How I have been experimenting with (and through stashes of expired) instant film.

I recently bought the ImpossibleProject I-1 camera, the company’s attempt to provide an instant camera updated to 2010s’ technology: a Bluetooth-connected app can give access to manual controls over an otherwise extremely simple and fully automated handheld camera.

Although having some minor technical issue – it doesn’t expel the black cover, so I have to remove it myself – I am genuinely loving this camera. Such issue is restricted only to my camera, and the customer support has proven kind and available at all times.

UPDATE (July 13th 2016) The customer support had me send the camera back and immediately sent a new one. As expected, they are extremely keen and competent.

The manual removal of the black cover resulted in pre-exposed pictures that still managed to come out fine. Consider that I never had experiences with instant film before. It probably seemed something interesting, but not yet needed to my attempts to communicate myself through photography. Until it fascinated me.

Following a first colour cartridge, I quickly had to move to only shooting B&W – as usual, for me – to get the kind of results I enjoy: I do not enjoy how colours can be rendered into positive-resulting films, but monochrome proves more effective in delivering the powerful, contrasty images I look for.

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The above images are clearly edited – meaning that I scanned them and pushed the histogram to get full blacks – but they aren’t that far from real: being careful to let the film rest and develop for the whole 10min (or else for other films), the images end up being well resolved. The tidier nature of monochrome film and it’s shorter developing time makes it my current go-to-choice in instant photography.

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Some other images were too dark – mostly colour ones, although few B&W shots were underexposed as well – but I guess that’s up to my complete ineptitude with the medium and its limits. The camera itself, when used in good light-conditions, never failed to be both trustworthy and manageable.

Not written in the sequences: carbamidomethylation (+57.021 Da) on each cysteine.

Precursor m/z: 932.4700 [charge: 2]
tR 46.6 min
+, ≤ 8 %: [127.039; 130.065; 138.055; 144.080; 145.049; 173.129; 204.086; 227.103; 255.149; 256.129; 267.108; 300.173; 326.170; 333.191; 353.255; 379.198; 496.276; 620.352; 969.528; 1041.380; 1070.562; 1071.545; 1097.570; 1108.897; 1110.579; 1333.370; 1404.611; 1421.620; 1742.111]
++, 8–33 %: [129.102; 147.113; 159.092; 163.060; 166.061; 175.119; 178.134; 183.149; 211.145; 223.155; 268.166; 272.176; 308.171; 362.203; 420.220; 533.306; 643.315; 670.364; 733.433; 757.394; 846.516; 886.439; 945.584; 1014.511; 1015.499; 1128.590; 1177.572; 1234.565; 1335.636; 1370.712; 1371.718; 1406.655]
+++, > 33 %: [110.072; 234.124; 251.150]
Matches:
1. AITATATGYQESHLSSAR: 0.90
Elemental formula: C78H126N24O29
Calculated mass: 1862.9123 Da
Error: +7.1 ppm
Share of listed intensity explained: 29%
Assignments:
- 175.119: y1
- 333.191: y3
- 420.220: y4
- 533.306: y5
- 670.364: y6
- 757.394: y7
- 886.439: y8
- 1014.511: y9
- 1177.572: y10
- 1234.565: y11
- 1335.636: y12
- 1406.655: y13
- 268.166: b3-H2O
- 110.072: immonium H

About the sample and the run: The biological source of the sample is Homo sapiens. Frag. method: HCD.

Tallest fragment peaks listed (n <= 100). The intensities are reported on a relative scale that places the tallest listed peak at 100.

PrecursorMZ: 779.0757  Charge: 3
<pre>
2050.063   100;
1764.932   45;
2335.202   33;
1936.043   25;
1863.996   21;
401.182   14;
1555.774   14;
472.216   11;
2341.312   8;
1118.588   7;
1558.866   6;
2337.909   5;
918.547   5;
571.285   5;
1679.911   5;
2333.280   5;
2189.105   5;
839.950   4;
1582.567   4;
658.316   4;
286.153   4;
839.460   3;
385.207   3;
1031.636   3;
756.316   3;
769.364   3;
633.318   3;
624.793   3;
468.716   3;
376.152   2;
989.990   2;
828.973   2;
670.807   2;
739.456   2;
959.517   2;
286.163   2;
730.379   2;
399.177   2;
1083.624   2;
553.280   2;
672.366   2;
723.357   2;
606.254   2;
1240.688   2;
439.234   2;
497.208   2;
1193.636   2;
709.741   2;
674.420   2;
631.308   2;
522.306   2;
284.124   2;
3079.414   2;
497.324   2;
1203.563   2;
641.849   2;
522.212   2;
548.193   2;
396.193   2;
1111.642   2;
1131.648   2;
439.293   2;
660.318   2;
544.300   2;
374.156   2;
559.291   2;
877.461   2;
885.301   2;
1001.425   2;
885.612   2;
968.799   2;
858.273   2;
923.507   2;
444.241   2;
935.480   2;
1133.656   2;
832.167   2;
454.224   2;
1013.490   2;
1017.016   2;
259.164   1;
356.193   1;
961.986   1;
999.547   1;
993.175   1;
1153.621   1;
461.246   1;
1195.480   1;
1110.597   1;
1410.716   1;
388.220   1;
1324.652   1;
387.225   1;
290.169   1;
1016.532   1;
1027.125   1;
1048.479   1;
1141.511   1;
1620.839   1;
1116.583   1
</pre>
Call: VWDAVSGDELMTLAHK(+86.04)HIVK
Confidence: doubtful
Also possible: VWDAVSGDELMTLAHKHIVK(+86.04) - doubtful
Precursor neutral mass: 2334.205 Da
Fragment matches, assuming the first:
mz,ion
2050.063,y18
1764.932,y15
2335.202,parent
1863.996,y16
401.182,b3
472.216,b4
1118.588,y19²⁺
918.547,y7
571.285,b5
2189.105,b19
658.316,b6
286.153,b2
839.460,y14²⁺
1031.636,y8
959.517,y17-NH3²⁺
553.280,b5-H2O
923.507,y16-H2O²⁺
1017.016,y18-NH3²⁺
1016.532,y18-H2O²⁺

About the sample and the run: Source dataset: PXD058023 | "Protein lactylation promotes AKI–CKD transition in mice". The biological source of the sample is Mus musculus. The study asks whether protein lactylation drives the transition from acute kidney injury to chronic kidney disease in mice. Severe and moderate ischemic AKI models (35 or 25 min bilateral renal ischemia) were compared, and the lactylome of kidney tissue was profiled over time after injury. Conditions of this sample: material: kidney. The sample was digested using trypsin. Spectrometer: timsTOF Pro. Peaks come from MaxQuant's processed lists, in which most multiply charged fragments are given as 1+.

Me and a friend also tried some expired films on a Polaroid 630 she had to test. The I-1 doesn’t fall back when compared to its 1990s equivalent: they both do their work, one just gives the chance to have more control if wanted.

As my current one has the above mentioned issue and will have to be sent back, I will probably get a new, completely operating one within few weeks. I am looking forward to shooting instant film during this summer, as I will be following my theatre company’s tournèe – I Birbanti, working as a technician and documenting our trip.


FURTHER UPDATE (September 23rd 2016)

I had two more months to try the camera and now believe it is truly amazing.

I had no issue with the replacement ImpossibleProject sent me. It worked fine and accompanied me to Elba for the theatre tournèe. I documented some of the backstage moments of the actors and troupe. Although I still cannot nail of the pictures I try to take in manual mode in badly-lit situations, it is a blessing to be able to do so.

Most bits of the software is useful. A recent update (ver. 1.1) of the remote app now allows to navigate through the shot log and to take double exposures also in manual mode. I have never been really fond of double exposures – probably due to control-issues – but had fine trying both overlaps and multiple figures.

I believe this is what instant film is about: experimentation. My friend has been shooting expired film on her Polaroid 630 and I had a chance to try shooting few pre-sale batches of Red Duochrome film (now on sale).

I still have not developed any consistent work with instant film and might never – although hoping to – but the kick it gave me into experimenting more is something I did not expect from a medium that is usually wrongly supposed to only provide enjoyment.